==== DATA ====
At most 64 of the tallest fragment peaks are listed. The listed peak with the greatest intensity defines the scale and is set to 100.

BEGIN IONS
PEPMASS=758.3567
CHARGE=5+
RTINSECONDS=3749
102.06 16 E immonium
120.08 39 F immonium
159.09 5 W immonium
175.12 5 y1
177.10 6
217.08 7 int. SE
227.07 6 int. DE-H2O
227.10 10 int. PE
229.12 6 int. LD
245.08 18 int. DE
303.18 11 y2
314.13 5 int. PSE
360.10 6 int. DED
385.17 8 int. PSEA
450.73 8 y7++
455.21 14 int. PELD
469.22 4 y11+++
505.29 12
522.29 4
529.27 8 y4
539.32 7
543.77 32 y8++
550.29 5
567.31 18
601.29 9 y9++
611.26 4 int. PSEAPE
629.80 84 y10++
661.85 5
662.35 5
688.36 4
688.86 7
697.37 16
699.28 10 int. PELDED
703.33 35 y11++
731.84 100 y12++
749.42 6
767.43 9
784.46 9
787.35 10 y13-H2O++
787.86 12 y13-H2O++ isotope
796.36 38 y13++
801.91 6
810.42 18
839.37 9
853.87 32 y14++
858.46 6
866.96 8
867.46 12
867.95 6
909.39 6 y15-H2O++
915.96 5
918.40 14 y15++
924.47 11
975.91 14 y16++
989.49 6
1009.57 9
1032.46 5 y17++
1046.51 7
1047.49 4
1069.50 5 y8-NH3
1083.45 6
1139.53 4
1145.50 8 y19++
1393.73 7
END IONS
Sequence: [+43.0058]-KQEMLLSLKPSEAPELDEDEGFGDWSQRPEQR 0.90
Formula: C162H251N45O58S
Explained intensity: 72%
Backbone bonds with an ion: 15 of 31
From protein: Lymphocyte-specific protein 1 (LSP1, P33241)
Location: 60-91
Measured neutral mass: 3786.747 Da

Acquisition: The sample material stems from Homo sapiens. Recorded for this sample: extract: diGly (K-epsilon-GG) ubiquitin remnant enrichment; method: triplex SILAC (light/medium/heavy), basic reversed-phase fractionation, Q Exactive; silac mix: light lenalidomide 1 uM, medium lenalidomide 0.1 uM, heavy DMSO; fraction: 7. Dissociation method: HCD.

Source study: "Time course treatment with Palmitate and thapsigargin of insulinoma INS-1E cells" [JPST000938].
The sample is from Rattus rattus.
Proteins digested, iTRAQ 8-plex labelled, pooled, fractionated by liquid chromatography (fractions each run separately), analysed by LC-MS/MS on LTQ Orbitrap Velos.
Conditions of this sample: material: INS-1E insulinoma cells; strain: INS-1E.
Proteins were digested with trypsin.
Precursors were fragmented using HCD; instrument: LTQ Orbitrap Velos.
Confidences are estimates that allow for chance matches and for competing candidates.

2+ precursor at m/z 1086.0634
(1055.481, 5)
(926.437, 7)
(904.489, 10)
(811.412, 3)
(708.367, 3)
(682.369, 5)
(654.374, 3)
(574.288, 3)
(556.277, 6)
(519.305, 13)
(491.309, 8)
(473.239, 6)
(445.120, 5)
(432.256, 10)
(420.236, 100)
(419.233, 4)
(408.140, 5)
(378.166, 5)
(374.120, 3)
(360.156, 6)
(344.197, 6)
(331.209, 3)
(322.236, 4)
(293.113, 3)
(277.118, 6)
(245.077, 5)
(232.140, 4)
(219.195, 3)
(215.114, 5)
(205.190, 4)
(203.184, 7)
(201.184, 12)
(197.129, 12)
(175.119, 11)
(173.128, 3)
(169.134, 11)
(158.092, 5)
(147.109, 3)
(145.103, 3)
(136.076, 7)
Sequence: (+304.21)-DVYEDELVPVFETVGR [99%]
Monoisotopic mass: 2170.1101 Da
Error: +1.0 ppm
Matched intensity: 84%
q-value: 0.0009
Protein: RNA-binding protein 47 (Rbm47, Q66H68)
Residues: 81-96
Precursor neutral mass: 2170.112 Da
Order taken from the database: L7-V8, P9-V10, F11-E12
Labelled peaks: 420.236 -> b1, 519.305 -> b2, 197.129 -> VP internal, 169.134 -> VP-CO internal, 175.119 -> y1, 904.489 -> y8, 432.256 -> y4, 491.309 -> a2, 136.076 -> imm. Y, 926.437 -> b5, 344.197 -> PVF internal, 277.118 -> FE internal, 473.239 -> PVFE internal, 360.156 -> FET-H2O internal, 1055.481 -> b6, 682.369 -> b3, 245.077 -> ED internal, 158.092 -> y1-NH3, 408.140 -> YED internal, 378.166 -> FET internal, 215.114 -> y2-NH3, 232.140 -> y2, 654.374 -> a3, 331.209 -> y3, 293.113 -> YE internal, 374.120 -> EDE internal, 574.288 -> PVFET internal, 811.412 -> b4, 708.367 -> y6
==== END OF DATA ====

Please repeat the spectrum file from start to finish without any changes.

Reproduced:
At most 64 of the tallest fragment peaks are listed. The listed peak with the greatest intensity defines the scale and is set to 100.

BEGIN IONS
PEPMASS=758.3567
CHARGE=5+
RTINSECONDS=3749
102.06 16 E immonium
120.08 39 F immonium
159.09 5 W immonium
175.12 5 y1
177.10 6
217.08 7 int. SE
227.07 6 int. DE-H2O
227.10 10 int. PE
229.12 6 int. LD
245.08 18 int. DE
303.18 11 y2
314.13 5 int. PSE
360.10 6 int. DED
385.17 8 int. PSEA
450.73 8 y7++
455.21 14 int. PELD
469.22 4 y11+++
505.29 12
522.29 4
529.27 8 y4
539.32 7
543.77 32 y8++
550.29 5
567.31 18
601.29 9 y9++
611.26 4 int. PSEAPE
629.80 84 y10++
661.85 5
662.35 5
688.36 4
688.86 7
697.37 16
699.28 10 int. PELDED
703.33 35 y11++
731.84 100 y12++
749.42 6
767.43 9
784.46 9
787.35 10 y13-H2O++
787.86 12 y13-H2O++ isotope
796.36 38 y13++
801.91 6
810.42 18
839.37 9
853.87 32 y14++
858.46 6
866.96 8
867.46 12
867.95 6
909.39 6 y15-H2O++
915.96 5
918.40 14 y15++
924.47 11
975.91 14 y16++
989.49 6
1009.57 9
1032.46 5 y17++
1046.51 7
1047.49 4
1069.50 5 y8-NH3
1083.45 6
1139.53 4
1145.50 8 y19++
1393.73 7
END IONS
Sequence: [+43.0058]-KQEMLLSLKPSEAPELDEDEGFGDWSQRPEQR 0.90
Formula: C162H251N45O58S
Explained intensity: 72%
Backbone bonds with an ion: 15 of 31
From protein: Lymphocyte-specific protein 1 (LSP1, P33241)
Location: 60-91
Measured neutral mass: 3786.747 Da

Acquisition: The sample material stems from Homo sapiens. Recorded for this sample: extract: diGly (K-epsilon-GG) ubiquitin remnant enrichment; method: triplex SILAC (light/medium/heavy), basic reversed-phase fractionation, Q Exactive; silac mix: light lenalidomide 1 uM, medium lenalidomide 0.1 uM, heavy DMSO; fraction: 7. Dissociation method: HCD.

Source study: "Time course treatment with Palmitate and thapsigargin of insulinoma INS-1E cells" [JPST000938].
The sample is from Rattus rattus.
Proteins digested, iTRAQ 8-plex labelled, pooled, fractionated by liquid chromatography (fractions each run separately), analysed by LC-MS/MS on LTQ Orbitrap Velos.
Conditions of this sample: material: INS-1E insulinoma cells; strain: INS-1E.
Proteins were digested with trypsin.
Precursors were fragmented using HCD; instrument: LTQ Orbitrap Velos.
Confidences are estimates that allow for chance matches and for competing candidates.

2+ precursor at m/z 1086.0634
(1055.481, 5)
(926.437, 7)
(904.489, 10)
(811.412, 3)
(708.367, 3)
(682.369, 5)
(654.374, 3)
(574.288, 3)
(556.277, 6)
(519.305, 13)
(491.309, 8)
(473.239, 6)
(445.120, 5)
(432.256, 10)
(420.236, 100)
(419.233, 4)
(408.140, 5)
(378.166, 5)
(374.120, 3)
(360.156, 6)
(344.197, 6)
(331.209, 3)
(322.236, 4)
(293.113, 3)
(277.118, 6)
(245.077, 5)
(232.140, 4)
(219.195, 3)
(215.114, 5)
(205.190, 4)
(203.184, 7)
(201.184, 12)
(197.129, 12)
(175.119, 11)
(173.128, 3)
(169.134, 11)
(158.092, 5)
(147.109, 3)
(145.103, 3)
(136.076, 7)
Sequence: (+304.21)-DVYEDELVPVFETVGR [99%]
Monoisotopic mass: 2170.1101 Da
Error: +1.0 ppm
Matched intensity: 84%
q-value: 0.0009
Protein: RNA-binding protein 47 (Rbm47, Q66H68)
Residues: 81-96
Precursor neutral mass: 2170.112 Da
Order taken from the database: L7-V8, P9-V10, F11-E12
Labelled peaks: 420.236 -> b1, 519.305 -> b2, 197.129 -> VP internal, 169.134 -> VP-CO internal, 175.119 -> y1, 904.489 -> y8, 432.256 -> y4, 491.309 -> a2, 136.076 -> imm. Y, 926.437 -> b5, 344.197 -> PVF internal, 277.118 -> FE internal, 473.239 -> PVFE internal, 360.156 -> FET-H2O internal, 1055.481 -> b6, 682.369 -> b3, 245.077 -> ED internal, 158.092 -> y1-NH3, 408.140 -> YED internal, 378.166 -> FET internal, 215.114 -> y2-NH3, 232.140 -> y2, 654.374 -> a3, 331.209 -> y3, 293.113 -> YE internal, 374.120 -> EDE internal, 574.288 -> PVFET internal, 811.412 -> b4, 708.367 -> y6